Members of Martinsville City Council will dedicate a portion of their March meeting to hearing from residents who are interested in serving on the council.
Chad Martin announced earlier this month that he would resign from the city council after accepting a new Environmental Policy Strategist position in North Carolina. His final meeting as a member of the council is on February 28, and his last official payroll day is March 1.
Mayor LC Jones said the Martinsville City Council will dedicate a portion of the meeting after that to gauge interest. But during a meeting with City Manager Leon Towarnicki on February 21, Jones said he learned that Martin had not completed the paperwork necessary to affect his departure.
Aaron Rawls, vice mayor, also noted a formal resignation has not been tendered.
“We are working dawn to dusk and then some on current city business, so until the resignation is formal, I am not putting any time nor thought toward the matter,” Rawls said.
Contacted later, Martin said he was not aware he needed to fill out paperwork. He added that he will complete that task before the next council meeting, which is on February 28.
Once the required papers are submitted, Jones said the city’s charter gives the council 30 days following a vacancy to appoint a member. The council also must decide whether the appointee would serve the remainder of Martin’s term or ask for a special election.
“If we decided to have a special election, that would be something the council would vote on,” Jones said. “The reason we wanted to do it” publicly and via appointment “is because we’re hoping some people will come forward that want to get involved, and we’ll have a good group of people to select from,” he said.
After Martin submits the paperwork, “at the following council meeting we’re holding a hearing for people who are interested in the position,” Jones said. Those who are interested will be asked “to come forward and state their name, and basically give some background as to why they want to be in the position,” he added.
Between then and the final meeting in March, Jones said council members would select from among those who “put their name in the hat.”
He added that he currently does not have anyone in mind to fill the vacancy.
Noting this is not the first time a council member resigned mid-term, Kathy Lawson, a long-term council member, and a former mayor said the council appointed someone to complete the term.
“I feel certain because there are two years minus two months left on Chad’s term. So, absolutely someone will have to be appointed,” she said.
But unlike Jones, Lawson has a potential candidate in mind. She believes the city should consider Jennifer Bowles, who lost her reelection bid last year.
“Jennifer is a person of color, and I do think it needs to be a person of color” appointed, Lawson said. “I don’t know how well that comment will be perceived in the community, but I do think that the dynamics and makeup of the council is important.”
Noting that Bowles is well-respected, and not a newbie to the council, Lawson said her appointment would mean “we would not have three members of council that have absolutely no experience in serving in a public office. To me, she missed being reelected by 55 votes. I think she would be the perfect person.”
Jones disagreed, and said appointing Bowles would be a step backward.
“For us to appoint her and put her back in there when the election primarily was her representing the old guard of how things were, her and Danny Turner” while Jones and Rawls represented “change and a new guard” would be unfair to voters, Jones said.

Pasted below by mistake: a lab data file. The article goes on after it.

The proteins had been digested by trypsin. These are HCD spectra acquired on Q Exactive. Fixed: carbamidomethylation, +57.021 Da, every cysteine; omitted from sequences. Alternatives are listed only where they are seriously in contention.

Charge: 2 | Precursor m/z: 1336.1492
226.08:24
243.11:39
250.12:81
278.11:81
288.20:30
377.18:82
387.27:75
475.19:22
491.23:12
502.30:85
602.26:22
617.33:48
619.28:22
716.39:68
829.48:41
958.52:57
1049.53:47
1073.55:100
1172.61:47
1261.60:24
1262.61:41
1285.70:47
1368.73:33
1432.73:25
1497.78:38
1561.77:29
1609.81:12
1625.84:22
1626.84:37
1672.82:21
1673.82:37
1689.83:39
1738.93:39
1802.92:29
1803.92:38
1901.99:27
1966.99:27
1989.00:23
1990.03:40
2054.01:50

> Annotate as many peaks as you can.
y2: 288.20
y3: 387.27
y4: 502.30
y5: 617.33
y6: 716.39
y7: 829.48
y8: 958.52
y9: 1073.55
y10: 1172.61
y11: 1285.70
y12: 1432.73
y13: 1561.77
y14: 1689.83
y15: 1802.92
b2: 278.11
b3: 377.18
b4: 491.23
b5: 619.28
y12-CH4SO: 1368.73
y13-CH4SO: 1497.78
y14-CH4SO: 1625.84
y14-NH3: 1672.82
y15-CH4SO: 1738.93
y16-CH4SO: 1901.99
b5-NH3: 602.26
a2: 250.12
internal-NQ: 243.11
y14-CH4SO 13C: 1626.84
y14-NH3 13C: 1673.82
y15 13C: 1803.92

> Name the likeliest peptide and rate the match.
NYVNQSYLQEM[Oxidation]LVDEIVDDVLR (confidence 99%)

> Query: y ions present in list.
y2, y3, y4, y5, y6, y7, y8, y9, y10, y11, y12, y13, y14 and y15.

“I think it would be unfair to the voting constituents of us to go backward and want to put her back in there,” Jones said. “I think if she wants to come back then, she should run an election and win that seat to get back into the council. I don’t think it should be an appointment. If there’s an election and she chose to run, that’s a completely different thing.”
Noting that Bowles was defeated in the most recent election, Tammy Pearson concurred.
“I think our citizens voiced their opinion,” Pearson said. “However, if she would like to be considered we can definitely talk to her and look at other possible candidates who might be interested in an interim position.”
Pearson does not have anyone in mind for the post, but her goal is to appoint a member who will serve Martinsville’s citizens and vote in residents’ best interests.
“Honestly, I want someone who’s really going to do their homework, their research, and get out there and talk to our citizens before casting any votes,” Pearson said.
Jones said he was not surprised at Martin’s decision to step down, and noted that he and Martin met a week or so before the resignation was announced.
Then, “he kind of told me it was on the horizon, but he wasn’t sure if he would do it at that time,” Jones said. “The (job) offer he had was not a sealed deal” when the two met.
Pearson said that while she appreciates Martin’s work on the council, she also believes everyone must do what they believe is best for their own lives.
“If he (Martin) feels that it’s in his own personal best interest to leave the state and move for a new job, I wish him the best and thank him for serving on the council,” Pearson said.
Lawson said she was deeply saddened to learn about Martin’s departure.
“Chad brings to council information that a lot of us don’t have knowledge about,” Lawson said. Martin’s “input and his observations are quite different from mine, being that he’s 40 and I’m 60. That age difference has a different perspective, to say the least on how you look at things.”
She added that Martin will be missed in the community, and wishes him the best.
“Just because I’m going to North Carolina doesn’t mean that I won’t be coming back to check on Martinsville,” Martin said. “Trying to help people is the major thing I will miss more than anything else.”